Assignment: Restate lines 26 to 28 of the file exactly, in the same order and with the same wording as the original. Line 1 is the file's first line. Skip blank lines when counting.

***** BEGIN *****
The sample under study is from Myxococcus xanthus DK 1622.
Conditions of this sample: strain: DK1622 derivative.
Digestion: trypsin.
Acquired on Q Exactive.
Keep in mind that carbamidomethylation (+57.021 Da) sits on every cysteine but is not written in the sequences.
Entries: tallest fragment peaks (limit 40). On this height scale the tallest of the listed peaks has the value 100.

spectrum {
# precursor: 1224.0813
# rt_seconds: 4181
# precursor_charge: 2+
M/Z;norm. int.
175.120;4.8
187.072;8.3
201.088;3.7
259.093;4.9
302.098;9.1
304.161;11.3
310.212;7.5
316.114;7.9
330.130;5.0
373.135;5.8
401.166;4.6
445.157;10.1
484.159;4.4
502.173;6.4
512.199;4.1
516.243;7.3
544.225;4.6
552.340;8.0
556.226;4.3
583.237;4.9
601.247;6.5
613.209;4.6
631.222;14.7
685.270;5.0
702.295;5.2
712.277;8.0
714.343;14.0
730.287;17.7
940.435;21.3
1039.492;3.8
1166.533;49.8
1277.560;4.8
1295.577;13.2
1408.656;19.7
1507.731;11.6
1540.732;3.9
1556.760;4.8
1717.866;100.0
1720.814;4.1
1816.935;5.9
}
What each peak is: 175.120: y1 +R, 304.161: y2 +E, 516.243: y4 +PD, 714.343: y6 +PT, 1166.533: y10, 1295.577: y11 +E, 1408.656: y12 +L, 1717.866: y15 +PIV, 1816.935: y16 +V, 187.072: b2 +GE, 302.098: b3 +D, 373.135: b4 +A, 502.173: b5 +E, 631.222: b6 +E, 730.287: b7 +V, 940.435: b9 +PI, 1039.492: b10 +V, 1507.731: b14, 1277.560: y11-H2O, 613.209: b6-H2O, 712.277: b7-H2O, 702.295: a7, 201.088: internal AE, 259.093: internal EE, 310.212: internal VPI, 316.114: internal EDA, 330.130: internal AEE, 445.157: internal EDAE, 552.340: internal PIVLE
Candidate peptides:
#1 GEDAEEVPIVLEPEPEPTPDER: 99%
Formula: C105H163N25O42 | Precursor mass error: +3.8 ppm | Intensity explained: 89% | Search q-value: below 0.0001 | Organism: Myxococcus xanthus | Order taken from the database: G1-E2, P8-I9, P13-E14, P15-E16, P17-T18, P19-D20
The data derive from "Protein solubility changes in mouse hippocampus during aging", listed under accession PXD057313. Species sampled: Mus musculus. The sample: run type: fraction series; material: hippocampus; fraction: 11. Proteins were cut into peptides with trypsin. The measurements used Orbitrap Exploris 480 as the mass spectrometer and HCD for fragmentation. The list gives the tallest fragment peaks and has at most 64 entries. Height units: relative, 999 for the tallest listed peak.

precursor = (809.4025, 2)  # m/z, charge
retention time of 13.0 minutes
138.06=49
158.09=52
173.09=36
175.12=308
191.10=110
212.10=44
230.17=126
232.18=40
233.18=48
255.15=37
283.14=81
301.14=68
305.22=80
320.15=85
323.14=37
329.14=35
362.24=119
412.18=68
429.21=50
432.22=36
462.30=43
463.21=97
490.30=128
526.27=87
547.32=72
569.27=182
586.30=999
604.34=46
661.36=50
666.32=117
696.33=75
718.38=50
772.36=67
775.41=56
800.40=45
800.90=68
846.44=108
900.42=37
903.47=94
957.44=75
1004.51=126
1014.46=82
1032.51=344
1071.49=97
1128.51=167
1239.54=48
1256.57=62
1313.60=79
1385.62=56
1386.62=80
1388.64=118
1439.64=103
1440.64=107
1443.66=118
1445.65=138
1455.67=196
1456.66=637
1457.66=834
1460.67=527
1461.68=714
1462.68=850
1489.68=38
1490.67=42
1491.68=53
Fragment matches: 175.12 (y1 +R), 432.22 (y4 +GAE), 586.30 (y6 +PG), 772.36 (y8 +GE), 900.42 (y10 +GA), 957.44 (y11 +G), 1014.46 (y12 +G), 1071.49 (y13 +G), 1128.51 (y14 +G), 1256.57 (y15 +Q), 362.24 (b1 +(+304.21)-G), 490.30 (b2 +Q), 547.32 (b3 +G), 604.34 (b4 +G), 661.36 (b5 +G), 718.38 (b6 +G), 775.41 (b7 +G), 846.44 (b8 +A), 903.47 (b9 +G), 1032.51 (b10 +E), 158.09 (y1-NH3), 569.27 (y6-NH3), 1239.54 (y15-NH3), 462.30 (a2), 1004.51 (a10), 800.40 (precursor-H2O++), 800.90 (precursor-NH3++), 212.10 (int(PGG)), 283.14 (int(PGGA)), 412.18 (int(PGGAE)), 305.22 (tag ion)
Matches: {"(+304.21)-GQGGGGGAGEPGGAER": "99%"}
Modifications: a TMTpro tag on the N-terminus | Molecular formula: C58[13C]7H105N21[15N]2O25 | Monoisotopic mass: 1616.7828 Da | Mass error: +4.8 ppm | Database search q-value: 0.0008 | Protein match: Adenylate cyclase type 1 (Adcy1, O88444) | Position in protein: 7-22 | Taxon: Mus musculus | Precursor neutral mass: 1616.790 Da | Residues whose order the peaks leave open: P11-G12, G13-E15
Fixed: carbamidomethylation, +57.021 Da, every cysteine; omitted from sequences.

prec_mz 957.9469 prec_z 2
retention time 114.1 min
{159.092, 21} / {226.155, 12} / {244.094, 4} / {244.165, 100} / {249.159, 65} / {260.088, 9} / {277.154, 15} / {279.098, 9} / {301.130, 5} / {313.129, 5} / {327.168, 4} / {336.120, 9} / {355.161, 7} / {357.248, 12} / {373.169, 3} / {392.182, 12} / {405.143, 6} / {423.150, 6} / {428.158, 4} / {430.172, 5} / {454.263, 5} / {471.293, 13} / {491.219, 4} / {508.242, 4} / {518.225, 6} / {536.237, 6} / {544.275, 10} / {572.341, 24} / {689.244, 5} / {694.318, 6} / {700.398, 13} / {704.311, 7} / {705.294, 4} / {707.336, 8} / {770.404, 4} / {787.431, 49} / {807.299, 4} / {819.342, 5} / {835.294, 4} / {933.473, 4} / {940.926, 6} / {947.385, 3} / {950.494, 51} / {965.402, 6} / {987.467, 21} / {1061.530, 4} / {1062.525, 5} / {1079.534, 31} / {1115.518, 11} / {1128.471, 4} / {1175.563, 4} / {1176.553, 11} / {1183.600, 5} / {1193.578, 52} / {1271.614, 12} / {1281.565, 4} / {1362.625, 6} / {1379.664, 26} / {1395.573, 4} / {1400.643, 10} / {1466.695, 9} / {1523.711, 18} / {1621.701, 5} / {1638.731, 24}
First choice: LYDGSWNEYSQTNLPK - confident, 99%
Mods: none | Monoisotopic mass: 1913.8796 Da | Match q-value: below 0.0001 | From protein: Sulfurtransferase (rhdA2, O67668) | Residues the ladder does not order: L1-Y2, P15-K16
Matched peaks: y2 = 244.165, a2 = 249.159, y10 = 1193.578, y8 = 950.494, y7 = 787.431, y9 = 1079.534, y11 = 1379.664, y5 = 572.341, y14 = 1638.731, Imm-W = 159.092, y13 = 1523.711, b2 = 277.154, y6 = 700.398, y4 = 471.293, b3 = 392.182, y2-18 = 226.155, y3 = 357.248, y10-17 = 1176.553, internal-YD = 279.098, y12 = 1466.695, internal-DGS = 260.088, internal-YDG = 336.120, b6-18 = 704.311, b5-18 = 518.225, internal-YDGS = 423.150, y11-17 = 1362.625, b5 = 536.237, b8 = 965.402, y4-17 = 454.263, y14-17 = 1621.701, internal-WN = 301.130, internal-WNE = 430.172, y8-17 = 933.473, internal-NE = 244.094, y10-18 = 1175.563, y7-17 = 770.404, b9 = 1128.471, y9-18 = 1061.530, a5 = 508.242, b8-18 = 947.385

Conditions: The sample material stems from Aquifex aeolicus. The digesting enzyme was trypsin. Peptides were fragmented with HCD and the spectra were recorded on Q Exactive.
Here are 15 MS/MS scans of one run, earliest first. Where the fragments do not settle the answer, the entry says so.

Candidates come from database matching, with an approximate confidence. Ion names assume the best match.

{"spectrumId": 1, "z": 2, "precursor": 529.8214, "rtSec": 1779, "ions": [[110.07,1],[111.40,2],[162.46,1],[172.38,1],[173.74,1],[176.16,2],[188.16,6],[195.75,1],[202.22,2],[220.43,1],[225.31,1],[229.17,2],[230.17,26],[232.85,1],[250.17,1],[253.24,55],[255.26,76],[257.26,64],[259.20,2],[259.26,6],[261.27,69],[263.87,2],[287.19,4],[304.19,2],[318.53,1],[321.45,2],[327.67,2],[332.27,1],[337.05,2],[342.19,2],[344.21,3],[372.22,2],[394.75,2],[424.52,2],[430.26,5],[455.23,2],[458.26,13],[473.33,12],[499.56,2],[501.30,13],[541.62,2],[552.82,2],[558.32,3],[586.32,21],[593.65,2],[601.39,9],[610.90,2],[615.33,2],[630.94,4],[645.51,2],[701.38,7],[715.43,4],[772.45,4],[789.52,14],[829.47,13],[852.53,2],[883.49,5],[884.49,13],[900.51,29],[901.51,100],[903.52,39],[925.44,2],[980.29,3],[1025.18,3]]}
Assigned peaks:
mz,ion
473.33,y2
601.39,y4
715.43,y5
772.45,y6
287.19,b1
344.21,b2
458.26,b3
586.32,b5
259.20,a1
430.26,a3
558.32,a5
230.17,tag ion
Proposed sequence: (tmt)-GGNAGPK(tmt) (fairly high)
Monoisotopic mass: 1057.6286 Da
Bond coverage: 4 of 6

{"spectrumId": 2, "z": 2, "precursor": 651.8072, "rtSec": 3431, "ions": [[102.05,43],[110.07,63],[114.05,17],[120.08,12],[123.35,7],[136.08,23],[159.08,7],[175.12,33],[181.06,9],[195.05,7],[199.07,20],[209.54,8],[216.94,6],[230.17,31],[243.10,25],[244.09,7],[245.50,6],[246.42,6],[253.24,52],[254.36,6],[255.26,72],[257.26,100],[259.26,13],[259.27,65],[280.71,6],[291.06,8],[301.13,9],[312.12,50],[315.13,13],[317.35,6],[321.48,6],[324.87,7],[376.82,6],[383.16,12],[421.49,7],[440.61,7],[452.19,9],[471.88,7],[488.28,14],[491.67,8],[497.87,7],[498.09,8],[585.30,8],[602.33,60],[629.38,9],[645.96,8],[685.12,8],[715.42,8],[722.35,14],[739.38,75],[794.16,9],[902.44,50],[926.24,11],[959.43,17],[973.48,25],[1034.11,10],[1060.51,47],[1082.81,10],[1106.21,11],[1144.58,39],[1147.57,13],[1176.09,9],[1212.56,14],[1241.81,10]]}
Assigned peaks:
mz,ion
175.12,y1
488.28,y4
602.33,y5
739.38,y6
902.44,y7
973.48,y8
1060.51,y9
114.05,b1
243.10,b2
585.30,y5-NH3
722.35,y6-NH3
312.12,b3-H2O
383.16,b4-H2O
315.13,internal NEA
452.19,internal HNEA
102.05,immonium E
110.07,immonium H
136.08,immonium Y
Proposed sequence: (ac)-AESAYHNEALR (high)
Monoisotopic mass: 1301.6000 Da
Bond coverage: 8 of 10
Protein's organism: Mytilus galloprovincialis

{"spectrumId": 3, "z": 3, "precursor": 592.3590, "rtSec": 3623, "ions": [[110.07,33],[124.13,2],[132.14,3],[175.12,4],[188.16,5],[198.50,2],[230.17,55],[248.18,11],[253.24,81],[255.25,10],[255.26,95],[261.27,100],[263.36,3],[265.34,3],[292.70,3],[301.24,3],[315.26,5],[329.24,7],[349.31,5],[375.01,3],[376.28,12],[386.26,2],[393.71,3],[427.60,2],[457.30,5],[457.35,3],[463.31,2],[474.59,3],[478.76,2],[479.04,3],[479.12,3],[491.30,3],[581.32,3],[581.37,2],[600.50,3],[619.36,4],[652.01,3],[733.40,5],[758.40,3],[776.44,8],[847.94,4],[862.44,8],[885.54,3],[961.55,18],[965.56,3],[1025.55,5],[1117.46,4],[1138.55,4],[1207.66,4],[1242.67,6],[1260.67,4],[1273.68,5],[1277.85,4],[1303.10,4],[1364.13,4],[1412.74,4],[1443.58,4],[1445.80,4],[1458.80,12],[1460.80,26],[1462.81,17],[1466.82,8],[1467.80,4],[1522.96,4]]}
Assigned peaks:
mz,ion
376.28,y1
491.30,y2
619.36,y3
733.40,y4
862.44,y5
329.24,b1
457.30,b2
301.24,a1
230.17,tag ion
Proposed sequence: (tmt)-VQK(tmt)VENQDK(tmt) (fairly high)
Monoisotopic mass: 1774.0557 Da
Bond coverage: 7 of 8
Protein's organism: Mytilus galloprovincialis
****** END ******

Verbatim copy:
512.199;4.1
516.243;7.3
544.225;4.6